Using Numerical Model Output to Provide Initial Forecasts of Surface Weather for the AFPS

Stuart K. Wier and Joseph S. Wakefield
NOAA Forecast Systems Laboratory
Boulder, Colorado

Presented at the Twelfth International Conference on Interactive Information and Processing Systems for Meteorology, Oceanography, and Hydrology (IIPS), Atlanta, Amer. Meteor. Soc. (Jan 96)

Table of Contents


The AWIPS Forecast Preparation System (AFPS) is being developed at the NOAA Forecast Systems Laboratory (FSL) in Boulder, Colorado, and the National Weather Service (NWS) Techniques Development Laboratory (TDL) in Silver Spring, Maryland. AFPS will support preparation of most routine forecasts at NWS Weather Forecast Offices (WFOs) when it is deployed in the late 1990s as an upgrade to the AWIPS forecaster workstation.

The AFPS concept (NOAA, 1993) and development work comprise three broad categories: initializing graphical depictions of weather elements, editing those depictions, and generating forecast products. This paper describes current FSL work on the first of these topics.


2.1 Initialization Sources

Forecasters draw upon many sources of data to use in deciding what conditions to expect in the forecast period. As in current operations, AFPS-era forecasters will use graphics and grids from the National Centers for Environmental Prediction (NCEP), local conceptual models, manual forecast products from NCEP, Model Output Statistics (MOS), climate records, and recent observations and current forecasts. All of this information is weighed and tempered by the forecasters' experience and knowledge of local effects and model biases, to produce their best prediction of hydrometeorological phenomena.

As part of the multi-year development of the Interactive Computer Worded Forecast system (ICWF) (Ruth and Peroutka, 1993), TDL has developed MOS-based initialization methods that have been adapted for use with AFPS. FSL has begun initial work on direct-from-model initialization of surface weather elements, which is described below.

2.2 Operations concept

To provide graphical access to various sources of data, AFPS provides several reference databases. Forecasters can view grids based on MOS and one or more numerical models, compare them with each other and with the current forecast, and select all or part of any of these to use as the first-guess forecast for the day.

Figure 1

Forecasters are presented with a list of initialized, read-only, databases, as shown in Figure 1, above. Each of the selectors in this menu represents a complete database of forecast weather elements. Clicking on one database selection launches a read-only worksheet (Figure 2, below), allowing access to the individual grids in the database. After examining these first-guess forecasts, forecasters may copy their choice of data to the writable Forecast worksheet, where they may be edited, or they may choose to use these data as a (visual) guide while modifying the current data in the Forecast database.

Figure 2


At FSL we are making surface forecasts from the Rapid Update Cycle (RUC), developed at FSL (Benjamin et al. 1994). The current version of the RUC running at NCEP, implemented in September 1994, produces a three-dimensional analysis and short-range forecast (for 1 to 12 hours after analysis time) every three hours. RUC forecasts are made at 25 levels on an 81 by 62, 60-km grid covering the lower 48 United States. RUC terrain is of the same resolution as its grid, that is, 60 km, which naturally smooths out many important features in variable terrain. An advanced version of the RUC is in development at FSL; it will offer 40-km resolution, 40 levels, cloud microphysics with cloud water, rain water, snow water and ice, and improved surface treatment (Benjamin et al. 1995).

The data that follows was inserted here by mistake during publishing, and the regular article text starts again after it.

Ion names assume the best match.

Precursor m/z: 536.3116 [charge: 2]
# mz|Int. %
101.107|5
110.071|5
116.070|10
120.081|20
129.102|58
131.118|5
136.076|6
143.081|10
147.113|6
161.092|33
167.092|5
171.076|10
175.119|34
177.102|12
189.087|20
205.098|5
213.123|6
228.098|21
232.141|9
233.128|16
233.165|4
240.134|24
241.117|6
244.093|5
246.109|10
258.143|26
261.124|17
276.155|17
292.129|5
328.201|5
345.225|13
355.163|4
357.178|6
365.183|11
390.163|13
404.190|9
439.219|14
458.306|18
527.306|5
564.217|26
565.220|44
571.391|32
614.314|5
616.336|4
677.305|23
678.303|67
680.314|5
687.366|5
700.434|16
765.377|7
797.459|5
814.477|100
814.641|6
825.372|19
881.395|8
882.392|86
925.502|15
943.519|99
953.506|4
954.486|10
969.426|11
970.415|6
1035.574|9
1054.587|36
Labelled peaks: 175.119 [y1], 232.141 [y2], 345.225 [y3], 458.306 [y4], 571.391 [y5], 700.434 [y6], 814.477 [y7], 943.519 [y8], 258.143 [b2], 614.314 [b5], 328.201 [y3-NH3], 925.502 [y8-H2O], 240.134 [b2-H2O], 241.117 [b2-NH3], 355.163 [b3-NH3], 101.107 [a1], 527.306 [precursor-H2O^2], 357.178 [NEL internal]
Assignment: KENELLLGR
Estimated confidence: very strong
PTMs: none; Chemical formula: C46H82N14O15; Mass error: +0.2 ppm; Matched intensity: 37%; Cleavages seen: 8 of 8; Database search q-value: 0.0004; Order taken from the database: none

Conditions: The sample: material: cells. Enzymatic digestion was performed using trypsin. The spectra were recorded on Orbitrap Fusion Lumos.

NCEP sends the native RUC output to FSL, including all hybrid-b (isentropic-sigma vertical coordinate) levels, and native variables such as the virtual potential temperature. This information is input to algorithms making forecasts of surface conditions. Presently we are diagnosing surface temperature, dewpoint, wind speed and direction, visibility, hourly precipitation amount, and up to five layers of cloud base heights and coverage.

The algorithms were developed for generating forecasts at specific stations for aviation purposes (Ramer 1993; Smith et al. 1995). AFPS is applying them to a grid using high-resolution topography, which can be higher or lower than the RUC's lowest model level, due to the model's coarse terrain. Where the high-resolution terrain is higher than the lowest model level, temperature, dew point, and so on are determined by interpolation from model results. Where the terrain falls below the lowest model level extrapolation is necessary. In the case of temperature, for example, the lapse rate in the lowest 25 hPa of the model is used for extrapolation. The details of extrapolation are now the most difficult part of surface forecast generation. Wind is not extrapolated; the nearest values from the model layers are used. This has proved to give satisfactory wind forecasts.

Forecast values are generated on a 73 by 73 10-km grid which can be located anywhere in the RUC domain. Since the AFPS grid points do not match the RUC points, the values for each AFPS grid point are determined from nearby RUC grid positions using first bilinear interpolation to the correct latitude and longitude, and then making the adjustment for elevation.